By Ben Westhoff and Sarah Purkrabek
By Steve Brennan
By Joseph Hess
By Allsion Babka
By Kelsey McClure
By RFT Music
By Christian Schaeffer
By Gabriel San Roman
The OutKast, we know. They're big. One of 'em dresses funny, and, for commercially oriented rappers, they're out there. The Goodie Mob are members of the same Atlanta collective, the Dungeon Family, and are just as gone but are overshadowed. That's a shame -- they've got as much integrity and finesse and wit and intellect as the other brothers; they just haven't made their "Ms. Jackson" yet.
On Goodie Mob records, one buggy helio-voice rises above (literally) -- it's Cee-Lo, who kind of sounds like Flip Wilson's Geraldine character. Cee's philosophy can be boiled down to a line from the Mob's "Distant Wilderness": "You can't have no love without the trust/And no trust can come without communication/And you can't communicate if you ain't got shit to say."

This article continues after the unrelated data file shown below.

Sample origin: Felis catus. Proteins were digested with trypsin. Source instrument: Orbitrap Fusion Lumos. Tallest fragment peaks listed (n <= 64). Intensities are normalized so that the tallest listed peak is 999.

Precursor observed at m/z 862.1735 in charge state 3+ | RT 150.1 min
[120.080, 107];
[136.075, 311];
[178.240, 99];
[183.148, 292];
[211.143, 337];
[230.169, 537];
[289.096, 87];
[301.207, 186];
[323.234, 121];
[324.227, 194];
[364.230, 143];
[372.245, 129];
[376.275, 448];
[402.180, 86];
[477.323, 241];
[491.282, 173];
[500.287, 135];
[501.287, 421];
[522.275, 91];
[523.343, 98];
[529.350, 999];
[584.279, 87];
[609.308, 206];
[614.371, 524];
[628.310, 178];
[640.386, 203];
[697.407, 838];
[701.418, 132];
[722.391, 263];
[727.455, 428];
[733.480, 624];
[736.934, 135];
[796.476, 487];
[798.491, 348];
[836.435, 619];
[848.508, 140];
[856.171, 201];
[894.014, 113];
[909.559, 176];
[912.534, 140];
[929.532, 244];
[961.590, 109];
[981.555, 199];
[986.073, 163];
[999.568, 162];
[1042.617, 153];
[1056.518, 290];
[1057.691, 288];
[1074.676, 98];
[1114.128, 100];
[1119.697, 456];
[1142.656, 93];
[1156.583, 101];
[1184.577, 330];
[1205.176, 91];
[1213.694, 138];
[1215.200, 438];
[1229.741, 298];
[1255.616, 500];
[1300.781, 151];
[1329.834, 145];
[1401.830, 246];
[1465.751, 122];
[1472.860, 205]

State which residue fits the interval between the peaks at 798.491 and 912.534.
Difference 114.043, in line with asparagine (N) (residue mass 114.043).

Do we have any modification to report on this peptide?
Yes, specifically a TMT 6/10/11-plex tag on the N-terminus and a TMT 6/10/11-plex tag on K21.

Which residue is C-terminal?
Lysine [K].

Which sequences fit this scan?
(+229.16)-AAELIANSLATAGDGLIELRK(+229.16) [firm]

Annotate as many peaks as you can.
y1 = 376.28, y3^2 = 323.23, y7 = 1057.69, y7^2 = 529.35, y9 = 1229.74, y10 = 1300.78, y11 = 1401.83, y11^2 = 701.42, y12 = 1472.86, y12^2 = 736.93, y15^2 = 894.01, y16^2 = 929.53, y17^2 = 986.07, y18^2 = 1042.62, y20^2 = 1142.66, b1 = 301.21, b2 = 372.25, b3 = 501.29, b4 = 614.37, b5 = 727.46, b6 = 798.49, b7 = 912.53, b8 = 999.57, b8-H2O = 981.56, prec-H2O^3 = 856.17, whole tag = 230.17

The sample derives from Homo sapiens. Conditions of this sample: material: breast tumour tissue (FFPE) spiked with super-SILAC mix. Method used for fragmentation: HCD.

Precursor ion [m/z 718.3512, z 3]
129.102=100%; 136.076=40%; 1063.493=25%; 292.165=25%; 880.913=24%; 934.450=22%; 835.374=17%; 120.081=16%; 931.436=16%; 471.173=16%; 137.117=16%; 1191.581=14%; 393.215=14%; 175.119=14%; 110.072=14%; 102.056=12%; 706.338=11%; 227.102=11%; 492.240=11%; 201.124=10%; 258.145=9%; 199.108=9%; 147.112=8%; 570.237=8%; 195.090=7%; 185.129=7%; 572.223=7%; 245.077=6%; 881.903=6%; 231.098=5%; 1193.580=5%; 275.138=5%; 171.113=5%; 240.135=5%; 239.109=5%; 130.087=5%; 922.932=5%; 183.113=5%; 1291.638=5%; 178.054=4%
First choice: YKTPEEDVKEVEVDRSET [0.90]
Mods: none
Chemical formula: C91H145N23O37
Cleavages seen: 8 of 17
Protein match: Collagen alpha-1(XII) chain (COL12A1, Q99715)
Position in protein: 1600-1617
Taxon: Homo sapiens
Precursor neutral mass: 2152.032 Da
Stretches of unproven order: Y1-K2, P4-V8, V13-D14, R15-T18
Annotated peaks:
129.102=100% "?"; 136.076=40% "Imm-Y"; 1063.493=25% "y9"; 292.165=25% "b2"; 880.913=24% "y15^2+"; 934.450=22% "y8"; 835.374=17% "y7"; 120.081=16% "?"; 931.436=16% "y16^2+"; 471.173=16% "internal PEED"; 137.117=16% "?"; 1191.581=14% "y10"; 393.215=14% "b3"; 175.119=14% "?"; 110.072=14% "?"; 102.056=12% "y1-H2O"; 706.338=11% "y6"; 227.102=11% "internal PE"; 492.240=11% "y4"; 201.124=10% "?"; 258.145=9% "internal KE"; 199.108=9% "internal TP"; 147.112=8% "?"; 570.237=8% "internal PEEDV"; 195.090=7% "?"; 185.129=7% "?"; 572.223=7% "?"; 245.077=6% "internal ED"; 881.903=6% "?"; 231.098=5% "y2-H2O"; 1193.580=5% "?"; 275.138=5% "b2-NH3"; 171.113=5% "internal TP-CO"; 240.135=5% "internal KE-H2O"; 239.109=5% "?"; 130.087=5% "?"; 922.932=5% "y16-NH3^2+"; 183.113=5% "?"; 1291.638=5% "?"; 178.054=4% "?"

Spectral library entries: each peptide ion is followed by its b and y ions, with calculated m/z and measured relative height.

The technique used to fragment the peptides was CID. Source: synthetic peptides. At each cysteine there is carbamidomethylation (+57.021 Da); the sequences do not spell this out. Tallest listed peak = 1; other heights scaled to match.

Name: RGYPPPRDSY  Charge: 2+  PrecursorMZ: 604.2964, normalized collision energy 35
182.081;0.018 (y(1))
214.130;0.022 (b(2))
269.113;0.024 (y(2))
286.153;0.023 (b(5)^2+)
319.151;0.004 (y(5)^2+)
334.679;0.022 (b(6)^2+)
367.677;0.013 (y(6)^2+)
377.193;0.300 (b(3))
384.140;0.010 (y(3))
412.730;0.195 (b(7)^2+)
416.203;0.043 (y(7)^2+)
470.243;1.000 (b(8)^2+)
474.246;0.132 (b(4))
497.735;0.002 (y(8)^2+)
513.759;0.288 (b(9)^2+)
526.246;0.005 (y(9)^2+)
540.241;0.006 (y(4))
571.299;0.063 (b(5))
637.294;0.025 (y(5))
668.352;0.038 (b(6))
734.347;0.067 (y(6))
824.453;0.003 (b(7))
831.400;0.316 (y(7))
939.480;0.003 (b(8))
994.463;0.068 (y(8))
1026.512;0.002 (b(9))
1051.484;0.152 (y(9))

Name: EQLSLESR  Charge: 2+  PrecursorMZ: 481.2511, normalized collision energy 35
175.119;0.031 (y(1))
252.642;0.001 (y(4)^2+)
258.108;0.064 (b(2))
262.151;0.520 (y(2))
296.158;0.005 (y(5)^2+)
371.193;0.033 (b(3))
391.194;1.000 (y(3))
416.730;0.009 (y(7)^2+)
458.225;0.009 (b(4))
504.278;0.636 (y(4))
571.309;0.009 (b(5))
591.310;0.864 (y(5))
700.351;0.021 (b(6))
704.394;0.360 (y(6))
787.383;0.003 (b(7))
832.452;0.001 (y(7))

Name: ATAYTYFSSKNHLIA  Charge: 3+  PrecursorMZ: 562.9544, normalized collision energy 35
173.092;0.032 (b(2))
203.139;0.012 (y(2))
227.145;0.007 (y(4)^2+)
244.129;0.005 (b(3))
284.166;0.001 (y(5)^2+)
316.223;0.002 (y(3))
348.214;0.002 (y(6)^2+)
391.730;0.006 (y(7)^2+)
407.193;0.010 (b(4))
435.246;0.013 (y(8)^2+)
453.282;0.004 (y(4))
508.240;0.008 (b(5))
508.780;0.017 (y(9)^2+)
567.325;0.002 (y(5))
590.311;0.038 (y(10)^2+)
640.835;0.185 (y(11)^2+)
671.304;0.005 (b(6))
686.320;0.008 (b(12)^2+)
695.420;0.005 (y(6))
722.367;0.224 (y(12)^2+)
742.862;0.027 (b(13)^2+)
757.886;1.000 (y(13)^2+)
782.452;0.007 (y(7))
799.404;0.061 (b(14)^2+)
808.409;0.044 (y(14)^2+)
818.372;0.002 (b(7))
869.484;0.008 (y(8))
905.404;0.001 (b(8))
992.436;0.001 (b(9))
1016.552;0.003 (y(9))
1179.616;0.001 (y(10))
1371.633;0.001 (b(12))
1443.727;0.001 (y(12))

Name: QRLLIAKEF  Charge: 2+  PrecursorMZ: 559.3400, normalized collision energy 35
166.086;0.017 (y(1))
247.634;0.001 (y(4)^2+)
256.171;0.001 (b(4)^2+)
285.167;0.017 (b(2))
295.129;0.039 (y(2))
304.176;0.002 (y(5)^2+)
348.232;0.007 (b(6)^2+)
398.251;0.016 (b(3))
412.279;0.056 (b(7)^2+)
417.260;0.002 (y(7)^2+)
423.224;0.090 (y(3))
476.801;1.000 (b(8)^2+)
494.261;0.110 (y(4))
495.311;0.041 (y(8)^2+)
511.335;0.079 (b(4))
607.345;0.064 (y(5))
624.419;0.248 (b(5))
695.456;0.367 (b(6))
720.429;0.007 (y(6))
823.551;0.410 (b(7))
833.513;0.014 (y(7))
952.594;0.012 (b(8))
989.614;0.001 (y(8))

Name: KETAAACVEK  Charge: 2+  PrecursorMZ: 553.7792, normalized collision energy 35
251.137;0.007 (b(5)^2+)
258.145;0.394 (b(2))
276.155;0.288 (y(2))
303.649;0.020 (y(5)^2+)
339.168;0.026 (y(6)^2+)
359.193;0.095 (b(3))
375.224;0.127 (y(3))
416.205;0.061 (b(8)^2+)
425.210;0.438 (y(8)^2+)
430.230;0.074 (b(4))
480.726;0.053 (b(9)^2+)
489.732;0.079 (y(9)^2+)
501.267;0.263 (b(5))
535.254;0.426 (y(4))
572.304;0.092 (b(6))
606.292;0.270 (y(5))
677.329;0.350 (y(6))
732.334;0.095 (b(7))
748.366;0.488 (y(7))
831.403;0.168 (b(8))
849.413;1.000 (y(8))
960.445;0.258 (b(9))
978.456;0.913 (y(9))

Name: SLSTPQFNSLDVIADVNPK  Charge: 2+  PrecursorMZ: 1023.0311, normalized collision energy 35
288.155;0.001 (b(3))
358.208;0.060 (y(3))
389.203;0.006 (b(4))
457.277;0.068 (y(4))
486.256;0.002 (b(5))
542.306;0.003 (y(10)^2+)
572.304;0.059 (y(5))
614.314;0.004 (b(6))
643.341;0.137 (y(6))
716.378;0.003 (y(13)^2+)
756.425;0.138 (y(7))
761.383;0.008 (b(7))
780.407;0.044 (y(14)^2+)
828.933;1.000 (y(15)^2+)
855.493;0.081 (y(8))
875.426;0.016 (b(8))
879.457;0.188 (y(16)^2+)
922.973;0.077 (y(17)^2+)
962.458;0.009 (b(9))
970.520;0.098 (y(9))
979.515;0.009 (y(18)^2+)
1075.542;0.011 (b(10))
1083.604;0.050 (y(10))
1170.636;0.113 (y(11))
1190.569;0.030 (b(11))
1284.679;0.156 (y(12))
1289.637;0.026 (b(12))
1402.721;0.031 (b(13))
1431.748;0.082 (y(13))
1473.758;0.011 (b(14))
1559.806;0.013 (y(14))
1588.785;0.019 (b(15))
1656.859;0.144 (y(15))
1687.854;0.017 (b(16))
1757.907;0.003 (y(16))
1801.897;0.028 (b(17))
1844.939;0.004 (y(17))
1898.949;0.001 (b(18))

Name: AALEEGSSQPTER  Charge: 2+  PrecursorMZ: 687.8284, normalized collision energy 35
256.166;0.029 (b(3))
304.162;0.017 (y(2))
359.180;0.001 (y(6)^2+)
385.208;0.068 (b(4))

Cee-Lo's solo debut, which he produced, is called Cee-Lo Green and His Perfect Imperfections and has a gospel intensity. His style is urgent and flicker-fast; he stutter-spits his thoughts in one line, then stretches the next into a song as though he's the Reverend James Cleveland in the midst of a holy moment. You can hear it on the revelatory "El Dorado Sunrise (Super Chicken)," which has at its foundation a couple of pipe-organ chords that drill a quick melody into the beat. The entire record is smart and textured, filled with enough pop melodies and horn arrangements to appeal to the commercial segment of the public but without the thug posturing, which Cee decries at every opportunity. Granted, his Janis Joplin imitation sucks, but we'll forgive him for that.